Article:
One of the hypothesis to explain the pathogenesis of Graves' ophthalmopathy (GO) was formulated by Joseph P. Kriss in the early 1970s. He postulated that the initiating event in the pathogenesis of GO is the deposition and accumulation of thyroglobulin (Tg) in orbital tissues, followed by an autoimmune reaction against Tg. In the last 30 yrs several studies have addressed this hypothesis, through various, different experimental approaches, raising results that are both in favor and against the possibility that Tg plays a role in the pathogenesis of GO. The finding that intact Tg is present in orbital tissues of GO patients supports Kriss' hypothesis, although the role of Tg as an autoantigen seems to be unlikely, as GO is not significantly associated with serum TgAb and mice immunized with Tg do not develop GO. Whether Tg is indeed involved in the pathogenesis of GO remains to be established. Our current view is that, provided that Tg plays a role, it is unlikely the only factor involved and Tg in orbital tissues may rather reinforce or worsen a damage initiated by other mechanisms.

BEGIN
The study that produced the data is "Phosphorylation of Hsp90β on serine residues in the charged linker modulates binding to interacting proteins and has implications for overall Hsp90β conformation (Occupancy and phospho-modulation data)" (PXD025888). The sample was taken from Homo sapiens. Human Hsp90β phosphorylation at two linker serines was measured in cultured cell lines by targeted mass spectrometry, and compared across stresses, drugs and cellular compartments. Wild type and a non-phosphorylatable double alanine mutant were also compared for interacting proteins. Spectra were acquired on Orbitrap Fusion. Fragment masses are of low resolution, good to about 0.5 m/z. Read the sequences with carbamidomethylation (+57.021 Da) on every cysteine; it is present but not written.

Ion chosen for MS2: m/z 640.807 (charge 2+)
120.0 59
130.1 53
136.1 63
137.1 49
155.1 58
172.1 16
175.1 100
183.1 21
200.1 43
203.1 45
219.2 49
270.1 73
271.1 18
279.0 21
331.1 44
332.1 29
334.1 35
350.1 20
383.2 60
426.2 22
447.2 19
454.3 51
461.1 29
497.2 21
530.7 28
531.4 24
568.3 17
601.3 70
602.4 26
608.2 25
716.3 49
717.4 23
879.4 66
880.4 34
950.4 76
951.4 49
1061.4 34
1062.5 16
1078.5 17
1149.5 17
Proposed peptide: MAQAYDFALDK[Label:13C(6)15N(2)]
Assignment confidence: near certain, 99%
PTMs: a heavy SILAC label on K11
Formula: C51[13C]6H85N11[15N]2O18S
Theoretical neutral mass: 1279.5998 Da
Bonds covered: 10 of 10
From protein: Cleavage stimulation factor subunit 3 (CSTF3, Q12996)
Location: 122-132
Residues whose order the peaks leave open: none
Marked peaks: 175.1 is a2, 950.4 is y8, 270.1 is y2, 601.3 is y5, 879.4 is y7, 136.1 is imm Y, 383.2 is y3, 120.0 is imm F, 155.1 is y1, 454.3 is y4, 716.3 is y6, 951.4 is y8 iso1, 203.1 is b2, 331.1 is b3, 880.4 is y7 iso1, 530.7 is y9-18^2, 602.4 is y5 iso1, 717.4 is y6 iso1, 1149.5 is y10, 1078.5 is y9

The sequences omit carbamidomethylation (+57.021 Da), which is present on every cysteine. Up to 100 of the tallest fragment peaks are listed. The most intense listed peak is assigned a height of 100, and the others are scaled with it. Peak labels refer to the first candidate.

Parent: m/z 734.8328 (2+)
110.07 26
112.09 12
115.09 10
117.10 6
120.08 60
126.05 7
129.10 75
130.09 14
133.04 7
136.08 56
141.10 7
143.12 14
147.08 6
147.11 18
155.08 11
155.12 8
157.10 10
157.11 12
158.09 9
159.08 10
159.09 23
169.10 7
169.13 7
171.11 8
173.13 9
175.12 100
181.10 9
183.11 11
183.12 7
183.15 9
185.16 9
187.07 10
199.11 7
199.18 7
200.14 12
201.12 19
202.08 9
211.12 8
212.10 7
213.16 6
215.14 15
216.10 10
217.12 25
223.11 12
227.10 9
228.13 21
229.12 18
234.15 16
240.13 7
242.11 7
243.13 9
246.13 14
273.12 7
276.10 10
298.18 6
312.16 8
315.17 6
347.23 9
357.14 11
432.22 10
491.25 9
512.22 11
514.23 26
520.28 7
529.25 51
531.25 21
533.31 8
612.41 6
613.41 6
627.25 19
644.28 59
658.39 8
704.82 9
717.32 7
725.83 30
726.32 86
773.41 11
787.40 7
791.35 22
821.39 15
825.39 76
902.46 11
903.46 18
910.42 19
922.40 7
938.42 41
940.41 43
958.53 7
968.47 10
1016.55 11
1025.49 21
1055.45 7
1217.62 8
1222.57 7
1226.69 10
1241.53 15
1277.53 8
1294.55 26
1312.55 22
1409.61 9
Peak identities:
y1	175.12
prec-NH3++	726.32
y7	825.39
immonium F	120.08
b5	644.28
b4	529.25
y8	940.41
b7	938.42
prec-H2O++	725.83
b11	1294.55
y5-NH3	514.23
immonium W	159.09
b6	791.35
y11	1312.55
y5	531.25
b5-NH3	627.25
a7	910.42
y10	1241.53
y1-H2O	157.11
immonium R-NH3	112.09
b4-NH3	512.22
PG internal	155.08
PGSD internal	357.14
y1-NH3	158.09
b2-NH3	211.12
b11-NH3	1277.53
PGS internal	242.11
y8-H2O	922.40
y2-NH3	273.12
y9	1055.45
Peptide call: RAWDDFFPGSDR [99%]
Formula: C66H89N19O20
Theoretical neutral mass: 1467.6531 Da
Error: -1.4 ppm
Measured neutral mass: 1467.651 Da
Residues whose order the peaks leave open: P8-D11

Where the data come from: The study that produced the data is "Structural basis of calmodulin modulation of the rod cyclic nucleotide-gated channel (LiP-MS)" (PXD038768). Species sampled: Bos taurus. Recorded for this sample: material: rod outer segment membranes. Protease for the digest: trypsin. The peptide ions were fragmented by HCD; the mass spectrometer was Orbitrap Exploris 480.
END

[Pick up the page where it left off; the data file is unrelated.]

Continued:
|Titolo:||Role of thyroglobulin in the pathogenesis of Graves' ophthalmopathy: the hypothesis of Kriss revisited|
|Data di pubblicazione:||2004|
|Appare nelle tipologie:||1.1 Articolo in rivista|